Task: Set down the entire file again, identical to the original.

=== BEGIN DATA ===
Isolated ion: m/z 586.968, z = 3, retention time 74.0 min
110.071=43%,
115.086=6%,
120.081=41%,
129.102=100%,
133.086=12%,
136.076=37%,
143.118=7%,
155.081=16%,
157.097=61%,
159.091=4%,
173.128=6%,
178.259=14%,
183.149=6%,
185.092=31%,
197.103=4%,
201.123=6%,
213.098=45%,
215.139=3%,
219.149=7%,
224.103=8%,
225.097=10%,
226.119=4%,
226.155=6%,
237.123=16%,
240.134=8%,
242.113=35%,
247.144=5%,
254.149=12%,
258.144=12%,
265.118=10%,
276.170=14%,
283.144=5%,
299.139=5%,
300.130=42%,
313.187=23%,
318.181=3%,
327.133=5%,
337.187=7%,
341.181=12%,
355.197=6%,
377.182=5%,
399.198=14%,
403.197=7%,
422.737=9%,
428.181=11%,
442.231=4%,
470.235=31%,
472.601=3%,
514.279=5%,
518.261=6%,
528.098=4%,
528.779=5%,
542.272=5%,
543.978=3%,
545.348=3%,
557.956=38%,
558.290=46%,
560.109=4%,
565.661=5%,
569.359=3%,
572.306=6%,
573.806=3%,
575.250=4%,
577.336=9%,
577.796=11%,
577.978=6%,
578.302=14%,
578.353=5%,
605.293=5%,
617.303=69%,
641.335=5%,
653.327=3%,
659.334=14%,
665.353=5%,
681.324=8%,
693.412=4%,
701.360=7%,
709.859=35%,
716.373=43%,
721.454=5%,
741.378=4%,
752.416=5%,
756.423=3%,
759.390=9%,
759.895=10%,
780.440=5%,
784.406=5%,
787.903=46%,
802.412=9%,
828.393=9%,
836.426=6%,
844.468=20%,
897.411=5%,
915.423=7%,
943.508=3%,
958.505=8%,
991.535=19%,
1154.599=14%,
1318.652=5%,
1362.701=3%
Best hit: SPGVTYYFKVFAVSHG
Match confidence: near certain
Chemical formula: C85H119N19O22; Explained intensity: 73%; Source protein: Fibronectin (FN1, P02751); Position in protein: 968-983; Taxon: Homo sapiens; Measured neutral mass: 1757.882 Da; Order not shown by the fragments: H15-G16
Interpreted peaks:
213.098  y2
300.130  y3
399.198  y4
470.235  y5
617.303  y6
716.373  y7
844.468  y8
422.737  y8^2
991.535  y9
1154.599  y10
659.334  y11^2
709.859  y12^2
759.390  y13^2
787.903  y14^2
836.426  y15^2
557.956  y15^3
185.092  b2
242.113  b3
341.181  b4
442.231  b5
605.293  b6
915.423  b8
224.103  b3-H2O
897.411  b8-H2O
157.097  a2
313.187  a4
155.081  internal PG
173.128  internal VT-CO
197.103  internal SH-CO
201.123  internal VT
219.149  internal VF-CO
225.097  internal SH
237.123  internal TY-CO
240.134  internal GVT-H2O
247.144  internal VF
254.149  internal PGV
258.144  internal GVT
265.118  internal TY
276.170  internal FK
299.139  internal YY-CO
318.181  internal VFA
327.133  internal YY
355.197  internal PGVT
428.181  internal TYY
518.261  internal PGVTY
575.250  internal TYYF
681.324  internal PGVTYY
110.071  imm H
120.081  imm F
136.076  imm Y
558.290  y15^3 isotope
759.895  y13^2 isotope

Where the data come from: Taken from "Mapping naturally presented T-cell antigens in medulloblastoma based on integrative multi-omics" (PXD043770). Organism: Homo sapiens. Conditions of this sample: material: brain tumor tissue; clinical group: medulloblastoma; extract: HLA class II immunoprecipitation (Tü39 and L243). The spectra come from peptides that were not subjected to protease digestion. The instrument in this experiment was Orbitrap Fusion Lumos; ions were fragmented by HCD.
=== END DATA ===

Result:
Isolated ion: m/z 586.968, z = 3, retention time 74.0 min
110.071=43%,
115.086=6%,
120.081=41%,
129.102=100%,
133.086=12%,
136.076=37%,
143.118=7%,
155.081=16%,
157.097=61%,
159.091=4%,
173.128=6%,
178.259=14%,
183.149=6%,
185.092=31%,
197.103=4%,
201.123=6%,
213.098=45%,
215.139=3%,
219.149=7%,
224.103=8%,
225.097=10%,
226.119=4%,
226.155=6%,
237.123=16%,
240.134=8%,
242.113=35%,
247.144=5%,
254.149=12%,
258.144=12%,
265.118=10%,
276.170=14%,
283.144=5%,
299.139=5%,
300.130=42%,
313.187=23%,
318.181=3%,
327.133=5%,
337.187=7%,
341.181=12%,
355.197=6%,
377.182=5%,
399.198=14%,
403.197=7%,
422.737=9%,
428.181=11%,
442.231=4%,
470.235=31%,
472.601=3%,
514.279=5%,
518.261=6%,
528.098=4%,
528.779=5%,
542.272=5%,
543.978=3%,
545.348=3%,
557.956=38%,
558.290=46%,
560.109=4%,
565.661=5%,
569.359=3%,
572.306=6%,
573.806=3%,
575.250=4%,
577.336=9%,
577.796=11%,
577.978=6%,
578.302=14%,
578.353=5%,
605.293=5%,
617.303=69%,
641.335=5%,
653.327=3%,
659.334=14%,
665.353=5%,
681.324=8%,
693.412=4%,
701.360=7%,
709.859=35%,
716.373=43%,
721.454=5%,
741.378=4%,
752.416=5%,
756.423=3%,
759.390=9%,
759.895=10%,
780.440=5%,
784.406=5%,
787.903=46%,
802.412=9%,
828.393=9%,
836.426=6%,
844.468=20%,
897.411=5%,
915.423=7%,
943.508=3%,
958.505=8%,
991.535=19%,
1154.599=14%,
1318.652=5%,
1362.701=3%
Best hit: SPGVTYYFKVFAVSHG
Match confidence: near certain
Chemical formula: C85H119N19O22; Explained intensity: 73%; Source protein: Fibronectin (FN1, P02751); Position in protein: 968-983; Taxon: Homo sapiens; Measured neutral mass: 1757.882 Da; Order not shown by the fragments: H15-G16
Interpreted peaks:
213.098  y2
300.130  y3
399.198  y4
470.235  y5
617.303  y6
716.373  y7
844.468  y8
422.737  y8^2
991.535  y9
1154.599  y10
659.334  y11^2
709.859  y12^2
759.390  y13^2
787.903  y14^2
836.426  y15^2
557.956  y15^3
185.092  b2
242.113  b3
341.181  b4
442.231  b5
605.293  b6
915.423  b8
224.103  b3-H2O
897.411  b8-H2O
157.097  a2
313.187  a4
155.081  internal PG
173.128  internal VT-CO
197.103  internal SH-CO
201.123  internal VT
219.149  internal VF-CO
225.097  internal SH
237.123  internal TY-CO
240.134  internal GVT-H2O
247.144  internal VF
254.149  internal PGV
258.144  internal GVT
265.118  internal TY
276.170  internal FK
299.139  internal YY-CO
318.181  internal VFA
327.133  internal YY
355.197  internal PGVT
428.181  internal TYY
518.261  internal PGVTY
575.250  internal TYYF
681.324  internal PGVTYY
110.071  imm H
120.081  imm F
136.076  imm Y
558.290  y15^3 isotope
759.895  y13^2 isotope

Where the data come from: Taken from "Mapping naturally presented T-cell antigens in medulloblastoma based on integrative multi-omics" (PXD043770). Organism: Homo sapiens. Conditions of this sample: material: brain tumor tissue; clinical group: medulloblastoma; extract: HLA class II immunoprecipitation (Tü39 and L243). The spectra come from peptides that were not subjected to protease digestion. The instrument in this experiment was Orbitrap Fusion Lumos; ions were fragmented by HCD.